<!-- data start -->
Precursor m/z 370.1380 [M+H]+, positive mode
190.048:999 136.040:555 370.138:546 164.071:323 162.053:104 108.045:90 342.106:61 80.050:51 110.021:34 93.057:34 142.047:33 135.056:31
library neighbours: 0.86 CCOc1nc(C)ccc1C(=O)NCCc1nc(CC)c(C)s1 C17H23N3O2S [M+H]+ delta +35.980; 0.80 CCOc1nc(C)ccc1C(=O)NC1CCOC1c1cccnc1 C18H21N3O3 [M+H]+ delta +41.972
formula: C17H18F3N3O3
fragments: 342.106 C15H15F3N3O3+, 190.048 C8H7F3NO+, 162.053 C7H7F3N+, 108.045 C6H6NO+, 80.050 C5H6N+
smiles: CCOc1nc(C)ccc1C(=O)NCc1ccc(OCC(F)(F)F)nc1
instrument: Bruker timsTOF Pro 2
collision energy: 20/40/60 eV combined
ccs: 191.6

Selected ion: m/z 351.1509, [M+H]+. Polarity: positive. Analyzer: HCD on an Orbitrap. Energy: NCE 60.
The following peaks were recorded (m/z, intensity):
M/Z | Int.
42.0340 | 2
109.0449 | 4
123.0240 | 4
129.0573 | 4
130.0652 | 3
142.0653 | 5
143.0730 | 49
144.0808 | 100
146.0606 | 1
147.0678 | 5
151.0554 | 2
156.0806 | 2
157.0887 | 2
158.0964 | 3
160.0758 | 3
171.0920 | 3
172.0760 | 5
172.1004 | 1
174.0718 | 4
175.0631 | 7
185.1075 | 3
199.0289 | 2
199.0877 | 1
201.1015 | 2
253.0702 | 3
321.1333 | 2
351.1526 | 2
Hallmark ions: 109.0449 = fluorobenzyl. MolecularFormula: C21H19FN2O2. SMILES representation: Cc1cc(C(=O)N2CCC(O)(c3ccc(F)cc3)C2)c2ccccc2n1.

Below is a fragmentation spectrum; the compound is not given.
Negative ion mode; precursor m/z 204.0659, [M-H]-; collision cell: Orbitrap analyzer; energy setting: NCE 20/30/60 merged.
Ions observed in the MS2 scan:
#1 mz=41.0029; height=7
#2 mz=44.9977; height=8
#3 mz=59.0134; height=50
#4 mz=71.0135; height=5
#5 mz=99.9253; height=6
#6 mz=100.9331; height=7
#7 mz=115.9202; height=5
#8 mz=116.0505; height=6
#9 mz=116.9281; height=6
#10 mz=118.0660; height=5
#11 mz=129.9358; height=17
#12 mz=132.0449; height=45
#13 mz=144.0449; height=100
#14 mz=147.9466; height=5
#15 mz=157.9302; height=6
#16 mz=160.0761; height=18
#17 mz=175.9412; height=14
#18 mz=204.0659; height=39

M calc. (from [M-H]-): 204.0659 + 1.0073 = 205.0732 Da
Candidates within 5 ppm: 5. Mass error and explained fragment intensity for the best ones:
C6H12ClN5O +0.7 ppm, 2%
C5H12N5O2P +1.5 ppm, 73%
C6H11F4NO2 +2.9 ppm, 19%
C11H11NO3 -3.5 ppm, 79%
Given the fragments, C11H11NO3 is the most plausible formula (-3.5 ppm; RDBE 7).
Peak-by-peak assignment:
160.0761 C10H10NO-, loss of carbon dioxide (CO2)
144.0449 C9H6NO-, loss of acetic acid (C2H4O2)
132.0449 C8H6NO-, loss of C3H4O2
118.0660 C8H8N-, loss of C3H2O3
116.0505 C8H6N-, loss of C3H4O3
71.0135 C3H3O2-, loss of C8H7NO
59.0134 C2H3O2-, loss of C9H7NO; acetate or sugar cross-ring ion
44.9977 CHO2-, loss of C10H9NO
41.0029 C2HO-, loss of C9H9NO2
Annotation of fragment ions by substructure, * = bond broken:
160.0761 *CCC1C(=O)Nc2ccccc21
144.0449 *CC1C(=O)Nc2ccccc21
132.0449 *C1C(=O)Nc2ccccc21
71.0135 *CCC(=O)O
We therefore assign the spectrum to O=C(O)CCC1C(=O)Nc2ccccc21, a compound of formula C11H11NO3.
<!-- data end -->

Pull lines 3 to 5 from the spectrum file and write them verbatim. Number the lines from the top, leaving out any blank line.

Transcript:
library neighbours: 0.86 CCOc1nc(C)ccc1C(=O)NCCc1nc(CC)c(C)s1 C17H23N3O2S [M+H]+ delta +35.980; 0.80 CCOc1nc(C)ccc1C(=O)NC1CCOC1c1cccnc1 C18H21N3O3 [M+H]+ delta +41.972
formula: C17H18F3N3O3
fragments: 342.106 C15H15F3N3O3+, 190.048 C8H7F3NO+, 162.053 C7H7F3N+, 108.045 C6H6NO+, 80.050 C5H6N+